The pilot program is one of the key initiatives emerging from the new impact fund launched by United Way, United Against Human Trafficking, which is dedicated to expanding the research- and community-based efforts to find, stop and prevent human trafficking. The fund will invest in training, policy advocacy and community mobilization around human trafficking. United Way and UPS, partners in human trafficking prevention for more than four years, are also stepping up their collective efforts to include virtual training of community leaders to identify and stop human trafficking building a “train-the-trainer” program, piloted by local United Ways and 400+ community leaders in Atlanta, Denver, Milwaukee, San Francisco and San Jose. Additionally, the investment will support a new United Way partnership with the UN’s International Labor Organization that will conduct rigorous research to develop a global blueprint of comprehensive interventions required to end forced labor and human trafficking and costing model to better understand costs to bring these efforts to scale around the world. The ILO estimates that profits generated from forced labor add up to $150 billion annually. That amounts to a greater daily profit than the global community spends to combat human trafficking over the course of an entire year. This two-year project will build on data and practice gleaned from stakeholders from around the world.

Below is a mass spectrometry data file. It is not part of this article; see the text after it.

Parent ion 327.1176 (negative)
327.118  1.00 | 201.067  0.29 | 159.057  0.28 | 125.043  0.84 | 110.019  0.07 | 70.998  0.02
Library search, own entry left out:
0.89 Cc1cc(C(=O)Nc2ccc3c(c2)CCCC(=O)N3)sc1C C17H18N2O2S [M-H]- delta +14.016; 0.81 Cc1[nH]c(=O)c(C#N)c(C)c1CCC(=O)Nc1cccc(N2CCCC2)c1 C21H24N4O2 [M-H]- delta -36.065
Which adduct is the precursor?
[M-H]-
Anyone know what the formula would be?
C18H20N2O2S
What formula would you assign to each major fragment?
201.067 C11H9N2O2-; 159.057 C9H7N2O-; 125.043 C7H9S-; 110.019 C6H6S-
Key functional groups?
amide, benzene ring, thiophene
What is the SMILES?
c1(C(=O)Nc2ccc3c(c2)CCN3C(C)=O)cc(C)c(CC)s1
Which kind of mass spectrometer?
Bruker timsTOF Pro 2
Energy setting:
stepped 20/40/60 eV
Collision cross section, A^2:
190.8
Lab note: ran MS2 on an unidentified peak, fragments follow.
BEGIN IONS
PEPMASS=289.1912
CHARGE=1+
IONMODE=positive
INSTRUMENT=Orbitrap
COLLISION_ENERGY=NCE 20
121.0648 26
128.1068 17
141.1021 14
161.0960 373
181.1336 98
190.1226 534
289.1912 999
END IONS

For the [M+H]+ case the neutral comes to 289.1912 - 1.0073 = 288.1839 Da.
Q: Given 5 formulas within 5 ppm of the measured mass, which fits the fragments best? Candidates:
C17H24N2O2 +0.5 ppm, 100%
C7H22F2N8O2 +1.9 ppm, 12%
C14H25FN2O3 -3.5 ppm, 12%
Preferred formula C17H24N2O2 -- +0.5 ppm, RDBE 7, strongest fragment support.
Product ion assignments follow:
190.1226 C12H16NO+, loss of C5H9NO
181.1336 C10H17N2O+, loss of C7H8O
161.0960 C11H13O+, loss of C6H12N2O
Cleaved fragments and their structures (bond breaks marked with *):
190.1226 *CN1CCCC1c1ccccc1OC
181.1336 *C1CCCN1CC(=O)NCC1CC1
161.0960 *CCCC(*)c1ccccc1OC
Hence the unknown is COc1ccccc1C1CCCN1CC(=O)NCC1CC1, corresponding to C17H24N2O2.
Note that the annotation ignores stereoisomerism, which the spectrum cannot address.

UPS’s leadership in the fight against human trafficking began in 2016. Since that time, the company has extended awareness training to more than 100,000 employees, provided systemic program investments, connected to local community-based partners and convened public private partnerships around the nation. The UPS Foundation, which leads the global citizenship programs for UPS, has also allocated new funding of more than $530,000 in additional support for non-profit organizations leading the fight to combat human trafficking and support those impacted.
United Way for its part is pushing hard at the state and local level for meaningful change, too. As an example, after realizing that young women were being trafficked through Georgia, where UPS is headquartered, United Way of Greater Atlanta and its women volunteers, Women United, fought to get an initiative on the statewide ballot. Women United took on the challenge of educating Georgia citizens that despite its global reach, human trafficking takes place locally. In 2016, Georgia voters passed the State Constitutional Amendment for the Safe Harbor for Sexual Exploited Children Fund. This created a dedicated source of funding to support minors who are survivors of sex trafficking, and supports restorative services like safe housing, trauma counseling and medical treatment.